Uncomplicating Christmas

How was your Christmas? I hope it was enjoyable, fulfilling and even uncomplicated. I know that may sound strange, but Christmas can be complicated.

Just think of the things that complicate Christmas, like the decorations. Are we putting up lights or not? If we are putting up lights, how many and on what trees or roof lines are we going to place them? Of course once the determination is made on "if" and "how many," then it is a matter of getting the whole family to cooperate in carrying out the decorating logistics.

Shopping for gifts is another complication during Christmas time. When you are giving a gift the gold standard is to utterly surprise the one receiving, and yet at the same time give them exactly what they want. If you try to live up to that standard, you might go crazy.

Lots of others things can complicate Christmas, like strange traditions you marry into, Christmas trees that don't stand up straight, tricky schedules when divorces and remarriages have occurred, and many more. I recently heard it said even churches sometimes complicate Christmas by not communicating clearly its simple message.

My goal today is to uncomplicate Christmas. Now I can't uncomplicate your shopping returns or the issues that came up at your Christmas gatherings. But I want to uncomplicate the message of Christmas.

In Luke 2:8-11 we read, "And there were shepherds living out in the fields nearby, keeping watch over their flocks at night. An angel of the Lord appeared to them, and the glory of the Lord shone around them, and they were terrified. But the angel said to them, "Do not be afraid. I bring you good news that will cause great joy for all the people. Today in the town of David a Savior has been born to you; he is the Messiah, the Lord." The angelic pronouncement is the simple message of Christmas, good news that will be great joy for all of the people.

The angel says, "I bring you good news. I am here to give you information that is helpful and good for you. This news is something you are going to like." Christmas is good news!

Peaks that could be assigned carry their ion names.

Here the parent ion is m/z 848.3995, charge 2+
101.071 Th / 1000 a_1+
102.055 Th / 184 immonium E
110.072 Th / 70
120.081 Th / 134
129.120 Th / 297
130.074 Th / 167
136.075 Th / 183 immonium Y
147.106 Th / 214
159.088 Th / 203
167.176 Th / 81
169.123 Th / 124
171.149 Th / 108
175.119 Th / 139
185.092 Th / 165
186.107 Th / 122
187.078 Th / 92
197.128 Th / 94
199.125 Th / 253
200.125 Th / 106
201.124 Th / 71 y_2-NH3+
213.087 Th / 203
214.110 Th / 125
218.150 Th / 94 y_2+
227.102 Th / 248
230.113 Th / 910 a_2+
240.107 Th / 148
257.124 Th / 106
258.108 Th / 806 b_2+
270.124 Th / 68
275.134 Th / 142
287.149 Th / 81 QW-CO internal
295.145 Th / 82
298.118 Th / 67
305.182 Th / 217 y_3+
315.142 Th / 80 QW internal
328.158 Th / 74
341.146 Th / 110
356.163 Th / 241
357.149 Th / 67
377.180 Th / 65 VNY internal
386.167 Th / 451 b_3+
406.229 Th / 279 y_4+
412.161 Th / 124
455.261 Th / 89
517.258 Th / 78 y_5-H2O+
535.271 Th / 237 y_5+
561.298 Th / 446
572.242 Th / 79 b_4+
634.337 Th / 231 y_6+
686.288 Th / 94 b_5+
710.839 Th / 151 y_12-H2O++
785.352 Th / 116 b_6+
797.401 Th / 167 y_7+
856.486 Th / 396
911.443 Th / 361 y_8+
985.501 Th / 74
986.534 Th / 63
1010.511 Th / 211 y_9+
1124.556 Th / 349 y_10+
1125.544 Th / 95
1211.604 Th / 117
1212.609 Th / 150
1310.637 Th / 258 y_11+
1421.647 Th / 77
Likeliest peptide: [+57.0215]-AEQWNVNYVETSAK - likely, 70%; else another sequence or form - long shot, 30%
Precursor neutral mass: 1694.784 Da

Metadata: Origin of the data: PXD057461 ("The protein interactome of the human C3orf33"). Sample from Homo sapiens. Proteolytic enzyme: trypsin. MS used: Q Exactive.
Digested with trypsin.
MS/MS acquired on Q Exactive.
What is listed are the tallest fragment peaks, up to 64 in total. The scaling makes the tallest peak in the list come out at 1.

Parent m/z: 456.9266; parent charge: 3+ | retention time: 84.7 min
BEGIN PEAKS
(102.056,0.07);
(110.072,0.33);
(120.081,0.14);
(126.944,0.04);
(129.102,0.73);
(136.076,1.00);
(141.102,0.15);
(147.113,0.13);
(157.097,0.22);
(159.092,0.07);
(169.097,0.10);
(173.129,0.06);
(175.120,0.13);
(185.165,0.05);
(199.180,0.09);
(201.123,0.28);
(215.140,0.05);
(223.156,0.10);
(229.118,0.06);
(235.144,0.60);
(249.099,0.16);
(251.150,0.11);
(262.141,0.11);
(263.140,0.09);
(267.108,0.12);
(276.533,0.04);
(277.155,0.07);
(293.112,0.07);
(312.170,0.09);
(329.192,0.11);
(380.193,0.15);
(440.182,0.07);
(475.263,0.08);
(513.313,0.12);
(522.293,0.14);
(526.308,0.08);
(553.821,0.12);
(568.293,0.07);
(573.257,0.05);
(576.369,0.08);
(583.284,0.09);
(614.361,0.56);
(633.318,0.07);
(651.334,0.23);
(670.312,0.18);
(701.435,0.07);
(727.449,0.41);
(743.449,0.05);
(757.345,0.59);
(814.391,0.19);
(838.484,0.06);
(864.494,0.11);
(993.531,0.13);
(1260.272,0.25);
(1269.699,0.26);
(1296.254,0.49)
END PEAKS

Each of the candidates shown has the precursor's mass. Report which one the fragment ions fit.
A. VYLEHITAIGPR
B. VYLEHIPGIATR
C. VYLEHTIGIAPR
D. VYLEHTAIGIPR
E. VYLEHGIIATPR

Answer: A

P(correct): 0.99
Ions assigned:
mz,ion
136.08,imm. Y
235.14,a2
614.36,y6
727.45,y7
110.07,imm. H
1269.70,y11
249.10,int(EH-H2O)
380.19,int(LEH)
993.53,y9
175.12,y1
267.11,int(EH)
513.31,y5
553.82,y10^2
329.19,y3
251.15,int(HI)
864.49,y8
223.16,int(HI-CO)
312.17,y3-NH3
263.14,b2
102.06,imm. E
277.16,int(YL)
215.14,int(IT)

What is good news for us today? Many times it is what we are not going to have to do. To a group of high school students, a snow day is good news. The other day I forgot to put money in the meter and when I came back to my car there was a ticket that turned out to be a gentle reminder. That is good news. To find out the cancer is gone and radiation is no longer necessary is good news. What the angel brings is 100 percent good news. Why is it good news?

The famous verse John 3:16 says, "For God so loved the world that he gave his one and only son, that whosoever believed in him would not perish but have eternal life." John in his gospel grabs the essence of the good news that the angel was speaking of and reports it in a memorable way.

The message of Christmas is good news because:

1. God loved and he gave. God so loved the world that he decided to do what in love people do — he gave. Now this was not easy to swallow in the culture in which it was written. For the Romans and the Greeks, the gods did not love people. It has been said, "the gods played and the people paid." While the gods of the Romans and Greeks were capricious and self-centered, John is presenting that the Almighty God loves and his love is demonstrated by something good. God the Father gave what was valuable to him — his one and only son and God's son Jesus gave what was valuable to him, his life.

2. You and I are invited into God's story. "Whosoever believes in him" represents the idea that with God there is no distinction of who can believe, young or old, rich or poor, down trodden, or well-off. This nuance does not come out in English but in the original Greek language we learn that this belief is not shallow, but belief "into." It is the idea of when sitting on a stool you must lean into it, you must trust in it in order to receive the benefits.

3. The result of trusting is, "not perishing but eternal life." When something perishes it "stops going." The promise here is that the one who believes "into" Jesus will not stop going but will experience eternal life. John 17:3 says, "Now this is the eternal life that they may know you, the only true God and Jesus Christ, whom you have sent." Eternal life is about an ongoing relationship with the God of the universe.

Imagine what would happen if you decided to "believe into" the good news of Jesus. It would uncomplicate Christmas and maybe much more.

Norm Byers is the lead pastor of Genesis Church. Genesis meets at 9:30 a.m. at North Central Michigan College in Petoskey and 11 a.m. at Boyne City Elementary. Visit www.genesiswired.com for more information, or comment on Twitter @NormByers.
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